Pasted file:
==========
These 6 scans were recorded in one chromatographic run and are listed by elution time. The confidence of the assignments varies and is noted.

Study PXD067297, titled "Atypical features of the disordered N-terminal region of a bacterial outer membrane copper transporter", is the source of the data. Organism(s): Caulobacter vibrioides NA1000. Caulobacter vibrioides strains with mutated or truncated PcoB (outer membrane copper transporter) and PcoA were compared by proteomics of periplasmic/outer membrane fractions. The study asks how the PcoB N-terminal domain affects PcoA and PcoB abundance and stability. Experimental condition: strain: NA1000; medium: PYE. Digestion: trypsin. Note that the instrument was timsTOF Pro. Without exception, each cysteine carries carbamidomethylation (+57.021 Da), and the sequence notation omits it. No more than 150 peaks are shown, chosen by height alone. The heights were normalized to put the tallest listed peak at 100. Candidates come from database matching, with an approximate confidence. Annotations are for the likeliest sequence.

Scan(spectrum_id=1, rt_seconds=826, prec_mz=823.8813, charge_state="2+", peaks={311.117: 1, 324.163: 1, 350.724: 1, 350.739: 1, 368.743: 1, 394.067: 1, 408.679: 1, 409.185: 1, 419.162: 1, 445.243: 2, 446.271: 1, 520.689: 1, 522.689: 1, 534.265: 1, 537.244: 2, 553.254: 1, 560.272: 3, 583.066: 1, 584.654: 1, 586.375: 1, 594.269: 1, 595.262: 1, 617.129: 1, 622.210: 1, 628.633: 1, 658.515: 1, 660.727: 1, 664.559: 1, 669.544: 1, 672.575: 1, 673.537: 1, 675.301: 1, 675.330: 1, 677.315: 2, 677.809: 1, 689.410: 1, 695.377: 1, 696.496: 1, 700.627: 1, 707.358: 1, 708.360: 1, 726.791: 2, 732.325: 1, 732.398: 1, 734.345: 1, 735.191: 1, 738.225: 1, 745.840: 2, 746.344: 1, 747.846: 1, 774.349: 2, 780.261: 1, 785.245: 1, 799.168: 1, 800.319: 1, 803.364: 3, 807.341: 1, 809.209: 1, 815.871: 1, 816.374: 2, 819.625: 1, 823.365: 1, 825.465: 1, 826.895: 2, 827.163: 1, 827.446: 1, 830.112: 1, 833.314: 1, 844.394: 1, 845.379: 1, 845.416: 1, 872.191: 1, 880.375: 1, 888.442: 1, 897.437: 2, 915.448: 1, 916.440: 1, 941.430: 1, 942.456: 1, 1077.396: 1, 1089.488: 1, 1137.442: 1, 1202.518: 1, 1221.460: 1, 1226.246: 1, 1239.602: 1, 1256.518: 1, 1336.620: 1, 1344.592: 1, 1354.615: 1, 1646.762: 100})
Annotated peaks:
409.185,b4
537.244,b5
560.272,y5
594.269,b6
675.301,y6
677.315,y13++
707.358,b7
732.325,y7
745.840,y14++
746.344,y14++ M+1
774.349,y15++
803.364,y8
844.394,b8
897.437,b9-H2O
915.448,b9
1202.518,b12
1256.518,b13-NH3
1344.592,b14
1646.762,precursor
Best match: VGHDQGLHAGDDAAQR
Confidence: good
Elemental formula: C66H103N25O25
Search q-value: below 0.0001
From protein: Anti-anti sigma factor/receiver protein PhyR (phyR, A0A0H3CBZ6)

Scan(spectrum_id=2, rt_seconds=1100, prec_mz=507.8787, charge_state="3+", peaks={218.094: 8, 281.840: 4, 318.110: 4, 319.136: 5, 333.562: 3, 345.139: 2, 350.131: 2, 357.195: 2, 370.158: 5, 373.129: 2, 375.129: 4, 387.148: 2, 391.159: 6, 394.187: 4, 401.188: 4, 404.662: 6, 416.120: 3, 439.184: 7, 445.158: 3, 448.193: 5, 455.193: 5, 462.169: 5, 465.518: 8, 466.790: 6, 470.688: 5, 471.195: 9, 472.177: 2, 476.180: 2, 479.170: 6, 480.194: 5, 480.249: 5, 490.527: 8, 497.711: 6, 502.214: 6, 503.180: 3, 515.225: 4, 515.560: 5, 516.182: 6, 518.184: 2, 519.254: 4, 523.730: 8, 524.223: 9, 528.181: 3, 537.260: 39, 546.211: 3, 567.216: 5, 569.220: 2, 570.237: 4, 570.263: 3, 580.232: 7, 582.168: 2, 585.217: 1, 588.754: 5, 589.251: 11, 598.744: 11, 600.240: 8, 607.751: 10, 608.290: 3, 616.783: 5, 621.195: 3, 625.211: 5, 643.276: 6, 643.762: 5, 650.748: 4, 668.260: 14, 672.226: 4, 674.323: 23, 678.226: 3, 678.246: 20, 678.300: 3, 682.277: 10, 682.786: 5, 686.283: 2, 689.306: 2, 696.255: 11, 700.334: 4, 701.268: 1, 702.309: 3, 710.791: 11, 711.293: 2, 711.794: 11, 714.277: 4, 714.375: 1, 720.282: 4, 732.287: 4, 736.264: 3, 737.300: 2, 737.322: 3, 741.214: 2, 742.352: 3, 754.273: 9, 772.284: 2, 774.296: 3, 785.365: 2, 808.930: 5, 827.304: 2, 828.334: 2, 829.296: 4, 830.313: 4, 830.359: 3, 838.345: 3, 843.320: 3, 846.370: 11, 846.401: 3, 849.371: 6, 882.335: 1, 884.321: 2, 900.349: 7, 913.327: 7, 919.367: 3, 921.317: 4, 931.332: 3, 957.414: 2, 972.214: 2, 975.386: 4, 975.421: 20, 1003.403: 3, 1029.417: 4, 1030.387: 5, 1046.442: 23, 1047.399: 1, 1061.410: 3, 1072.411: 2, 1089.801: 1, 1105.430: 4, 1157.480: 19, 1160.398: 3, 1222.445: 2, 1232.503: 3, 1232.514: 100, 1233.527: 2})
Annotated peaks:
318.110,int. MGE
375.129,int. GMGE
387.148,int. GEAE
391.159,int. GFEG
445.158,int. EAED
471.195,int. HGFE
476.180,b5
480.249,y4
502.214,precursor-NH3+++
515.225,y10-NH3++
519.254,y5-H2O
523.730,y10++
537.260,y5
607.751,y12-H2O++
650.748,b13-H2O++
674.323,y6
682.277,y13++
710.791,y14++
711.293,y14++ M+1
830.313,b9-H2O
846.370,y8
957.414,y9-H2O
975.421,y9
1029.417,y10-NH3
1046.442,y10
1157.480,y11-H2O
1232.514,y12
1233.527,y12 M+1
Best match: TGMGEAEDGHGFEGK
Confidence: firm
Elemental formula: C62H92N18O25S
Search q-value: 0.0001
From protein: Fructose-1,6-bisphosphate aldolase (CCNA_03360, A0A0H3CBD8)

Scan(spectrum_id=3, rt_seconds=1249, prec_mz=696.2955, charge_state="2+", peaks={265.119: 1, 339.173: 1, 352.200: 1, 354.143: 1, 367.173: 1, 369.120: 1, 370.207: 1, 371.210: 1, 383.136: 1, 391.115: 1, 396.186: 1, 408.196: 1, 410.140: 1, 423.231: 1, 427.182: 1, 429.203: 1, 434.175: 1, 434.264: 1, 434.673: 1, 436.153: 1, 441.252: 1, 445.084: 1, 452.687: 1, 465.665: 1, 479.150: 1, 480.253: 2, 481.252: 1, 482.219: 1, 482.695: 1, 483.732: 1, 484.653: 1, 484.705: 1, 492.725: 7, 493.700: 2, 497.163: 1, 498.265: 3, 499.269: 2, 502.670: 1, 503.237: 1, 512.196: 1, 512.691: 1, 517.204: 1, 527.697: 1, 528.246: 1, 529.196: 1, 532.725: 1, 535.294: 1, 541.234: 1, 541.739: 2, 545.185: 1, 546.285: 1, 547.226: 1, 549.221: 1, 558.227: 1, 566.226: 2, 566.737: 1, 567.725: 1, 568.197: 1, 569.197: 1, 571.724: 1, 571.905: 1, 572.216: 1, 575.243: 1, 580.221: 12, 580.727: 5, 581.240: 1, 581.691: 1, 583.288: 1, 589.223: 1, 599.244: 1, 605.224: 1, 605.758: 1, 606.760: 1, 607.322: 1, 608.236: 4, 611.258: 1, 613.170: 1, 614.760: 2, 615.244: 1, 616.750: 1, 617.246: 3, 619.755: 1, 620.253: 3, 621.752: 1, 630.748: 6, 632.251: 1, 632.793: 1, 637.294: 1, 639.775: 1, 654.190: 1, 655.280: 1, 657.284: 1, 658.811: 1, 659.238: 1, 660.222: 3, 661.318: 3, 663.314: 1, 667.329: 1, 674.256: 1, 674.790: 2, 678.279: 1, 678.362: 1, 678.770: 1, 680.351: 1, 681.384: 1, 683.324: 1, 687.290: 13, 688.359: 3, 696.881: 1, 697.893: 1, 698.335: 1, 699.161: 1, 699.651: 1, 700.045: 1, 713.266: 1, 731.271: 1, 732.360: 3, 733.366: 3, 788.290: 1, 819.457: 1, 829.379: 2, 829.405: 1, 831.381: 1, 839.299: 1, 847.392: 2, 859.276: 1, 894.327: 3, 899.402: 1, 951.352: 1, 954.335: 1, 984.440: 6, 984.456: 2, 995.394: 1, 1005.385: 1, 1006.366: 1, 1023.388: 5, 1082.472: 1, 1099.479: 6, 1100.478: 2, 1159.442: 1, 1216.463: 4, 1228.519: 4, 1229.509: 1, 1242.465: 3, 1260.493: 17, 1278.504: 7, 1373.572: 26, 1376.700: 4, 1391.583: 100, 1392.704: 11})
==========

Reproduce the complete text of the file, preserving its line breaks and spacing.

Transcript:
These 6 scans were recorded in one chromatographic run and are listed by elution time. The confidence of the assignments varies and is noted.

Study PXD067297, titled "Atypical features of the disordered N-terminal region of a bacterial outer membrane copper transporter", is the source of the data. Organism(s): Caulobacter vibrioides NA1000. Caulobacter vibrioides strains with mutated or truncated PcoB (outer membrane copper transporter) and PcoA were compared by proteomics of periplasmic/outer membrane fractions. The study asks how the PcoB N-terminal domain affects PcoA and PcoB abundance and stability. Experimental condition: strain: NA1000; medium: PYE. Digestion: trypsin. Note that the instrument was timsTOF Pro. Without exception, each cysteine carries carbamidomethylation (+57.021 Da), and the sequence notation omits it. No more than 150 peaks are shown, chosen by height alone. The heights were normalized to put the tallest listed peak at 100. Candidates come from database matching, with an approximate confidence. Annotations are for the likeliest sequence.

Scan(spectrum_id=1, rt_seconds=826, prec_mz=823.8813, charge_state="2+", peaks={311.117: 1, 324.163: 1, 350.724: 1, 350.739: 1, 368.743: 1, 394.067: 1, 408.679: 1, 409.185: 1, 419.162: 1, 445.243: 2, 446.271: 1, 520.689: 1, 522.689: 1, 534.265: 1, 537.244: 2, 553.254: 1, 560.272: 3, 583.066: 1, 584.654: 1, 586.375: 1, 594.269: 1, 595.262: 1, 617.129: 1, 622.210: 1, 628.633: 1, 658.515: 1, 660.727: 1, 664.559: 1, 669.544: 1, 672.575: 1, 673.537: 1, 675.301: 1, 675.330: 1, 677.315: 2, 677.809: 1, 689.410: 1, 695.377: 1, 696.496: 1, 700.627: 1, 707.358: 1, 708.360: 1, 726.791: 2, 732.325: 1, 732.398: 1, 734.345: 1, 735.191: 1, 738.225: 1, 745.840: 2, 746.344: 1, 747.846: 1, 774.349: 2, 780.261: 1, 785.245: 1, 799.168: 1, 800.319: 1, 803.364: 3, 807.341: 1, 809.209: 1, 815.871: 1, 816.374: 2, 819.625: 1, 823.365: 1, 825.465: 1, 826.895: 2, 827.163: 1, 827.446: 1, 830.112: 1, 833.314: 1, 844.394: 1, 845.379: 1, 845.416: 1, 872.191: 1, 880.375: 1, 888.442: 1, 897.437: 2, 915.448: 1, 916.440: 1, 941.430: 1, 942.456: 1, 1077.396: 1, 1089.488: 1, 1137.442: 1, 1202.518: 1, 1221.460: 1, 1226.246: 1, 1239.602: 1, 1256.518: 1, 1336.620: 1, 1344.592: 1, 1354.615: 1, 1646.762: 100})
Annotated peaks:
409.185,b4
537.244,b5
560.272,y5
594.269,b6
675.301,y6
677.315,y13++
707.358,b7
732.325,y7
745.840,y14++
746.344,y14++ M+1
774.349,y15++
803.364,y8
844.394,b8
897.437,b9-H2O
915.448,b9
1202.518,b12
1256.518,b13-NH3
1344.592,b14
1646.762,precursor
Best match: VGHDQGLHAGDDAAQR
Confidence: good
Elemental formula: C66H103N25O25
Search q-value: below 0.0001
From protein: Anti-anti sigma factor/receiver protein PhyR (phyR, A0A0H3CBZ6)

Scan(spectrum_id=2, rt_seconds=1100, prec_mz=507.8787, charge_state="3+", peaks={218.094: 8, 281.840: 4, 318.110: 4, 319.136: 5, 333.562: 3, 345.139: 2, 350.131: 2, 357.195: 2, 370.158: 5, 373.129: 2, 375.129: 4, 387.148: 2, 391.159: 6, 394.187: 4, 401.188: 4, 404.662: 6, 416.120: 3, 439.184: 7, 445.158: 3, 448.193: 5, 455.193: 5, 462.169: 5, 465.518: 8, 466.790: 6, 470.688: 5, 471.195: 9, 472.177: 2, 476.180: 2, 479.170: 6, 480.194: 5, 480.249: 5, 490.527: 8, 497.711: 6, 502.214: 6, 503.180: 3, 515.225: 4, 515.560: 5, 516.182: 6, 518.184: 2, 519.254: 4, 523.730: 8, 524.223: 9, 528.181: 3, 537.260: 39, 546.211: 3, 567.216: 5, 569.220: 2, 570.237: 4, 570.263: 3, 580.232: 7, 582.168: 2, 585.217: 1, 588.754: 5, 589.251: 11, 598.744: 11, 600.240: 8, 607.751: 10, 608.290: 3, 616.783: 5, 621.195: 3, 625.211: 5, 643.276: 6, 643.762: 5, 650.748: 4, 668.260: 14, 672.226: 4, 674.323: 23, 678.226: 3, 678.246: 20, 678.300: 3, 682.277: 10, 682.786: 5, 686.283: 2, 689.306: 2, 696.255: 11, 700.334: 4, 701.268: 1, 702.309: 3, 710.791: 11, 711.293: 2, 711.794: 11, 714.277: 4, 714.375: 1, 720.282: 4, 732.287: 4, 736.264: 3, 737.300: 2, 737.322: 3, 741.214: 2, 742.352: 3, 754.273: 9, 772.284: 2, 774.296: 3, 785.365: 2, 808.930: 5, 827.304: 2, 828.334: 2, 829.296: 4, 830.313: 4, 830.359: 3, 838.345: 3, 843.320: 3, 846.370: 11, 846.401: 3, 849.371: 6, 882.335: 1, 884.321: 2, 900.349: 7, 913.327: 7, 919.367: 3, 921.317: 4, 931.332: 3, 957.414: 2, 972.214: 2, 975.386: 4, 975.421: 20, 1003.403: 3, 1029.417: 4, 1030.387: 5, 1046.442: 23, 1047.399: 1, 1061.410: 3, 1072.411: 2, 1089.801: 1, 1105.430: 4, 1157.480: 19, 1160.398: 3, 1222.445: 2, 1232.503: 3, 1232.514: 100, 1233.527: 2})
Annotated peaks:
318.110,int. MGE
375.129,int. GMGE
387.148,int. GEAE
391.159,int. GFEG
445.158,int. EAED
471.195,int. HGFE
476.180,b5
480.249,y4
502.214,precursor-NH3+++
515.225,y10-NH3++
519.254,y5-H2O
523.730,y10++
537.260,y5
607.751,y12-H2O++
650.748,b13-H2O++
674.323,y6
682.277,y13++
710.791,y14++
711.293,y14++ M+1
830.313,b9-H2O
846.370,y8
957.414,y9-H2O
975.421,y9
1029.417,y10-NH3
1046.442,y10
1157.480,y11-H2O
1232.514,y12
1233.527,y12 M+1
Best match: TGMGEAEDGHGFEGK
Confidence: firm
Elemental formula: C62H92N18O25S
Search q-value: 0.0001
From protein: Fructose-1,6-bisphosphate aldolase (CCNA_03360, A0A0H3CBD8)

Scan(spectrum_id=3, rt_seconds=1249, prec_mz=696.2955, charge_state="2+", peaks={265.119: 1, 339.173: 1, 352.200: 1, 354.143: 1, 367.173: 1, 369.120: 1, 370.207: 1, 371.210: 1, 383.136: 1, 391.115: 1, 396.186: 1, 408.196: 1, 410.140: 1, 423.231: 1, 427.182: 1, 429.203: 1, 434.175: 1, 434.264: 1, 434.673: 1, 436.153: 1, 441.252: 1, 445.084: 1, 452.687: 1, 465.665: 1, 479.150: 1, 480.253: 2, 481.252: 1, 482.219: 1, 482.695: 1, 483.732: 1, 484.653: 1, 484.705: 1, 492.725: 7, 493.700: 2, 497.163: 1, 498.265: 3, 499.269: 2, 502.670: 1, 503.237: 1, 512.196: 1, 512.691: 1, 517.204: 1, 527.697: 1, 528.246: 1, 529.196: 1, 532.725: 1, 535.294: 1, 541.234: 1, 541.739: 2, 545.185: 1, 546.285: 1, 547.226: 1, 549.221: 1, 558.227: 1, 566.226: 2, 566.737: 1, 567.725: 1, 568.197: 1, 569.197: 1, 571.724: 1, 571.905: 1, 572.216: 1, 575.243: 1, 580.221: 12, 580.727: 5, 581.240: 1, 581.691: 1, 583.288: 1, 589.223: 1, 599.244: 1, 605.224: 1, 605.758: 1, 606.760: 1, 607.322: 1, 608.236: 4, 611.258: 1, 613.170: 1, 614.760: 2, 615.244: 1, 616.750: 1, 617.246: 3, 619.755: 1, 620.253: 3, 621.752: 1, 630.748: 6, 632.251: 1, 632.793: 1, 637.294: 1, 639.775: 1, 654.190: 1, 655.280: 1, 657.284: 1, 658.811: 1, 659.238: 1, 660.222: 3, 661.318: 3, 663.314: 1, 667.329: 1, 674.256: 1, 674.790: 2, 678.279: 1, 678.362: 1, 678.770: 1, 680.351: 1, 681.384: 1, 683.324: 1, 687.290: 13, 688.359: 3, 696.881: 1, 697.893: 1, 698.335: 1, 699.161: 1, 699.651: 1, 700.045: 1, 713.266: 1, 731.271: 1, 732.360: 3, 733.366: 3, 788.290: 1, 819.457: 1, 829.379: 2, 829.405: 1, 831.381: 1, 839.299: 1, 847.392: 2, 859.276: 1, 894.327: 3, 899.402: 1, 951.352: 1, 954.335: 1, 984.440: 6, 984.456: 2, 995.394: 1, 1005.385: 1, 1006.366: 1, 1023.388: 5, 1082.472: 1, 1099.479: 6, 1100.478: 2, 1159.442: 1, 1216.463: 4, 1228.519: 4, 1229.509: 1, 1242.465: 3, 1260.493: 17, 1278.504: 7, 1373.572: 26, 1376.700: 4, 1391.583: 100, 1392.704: 11})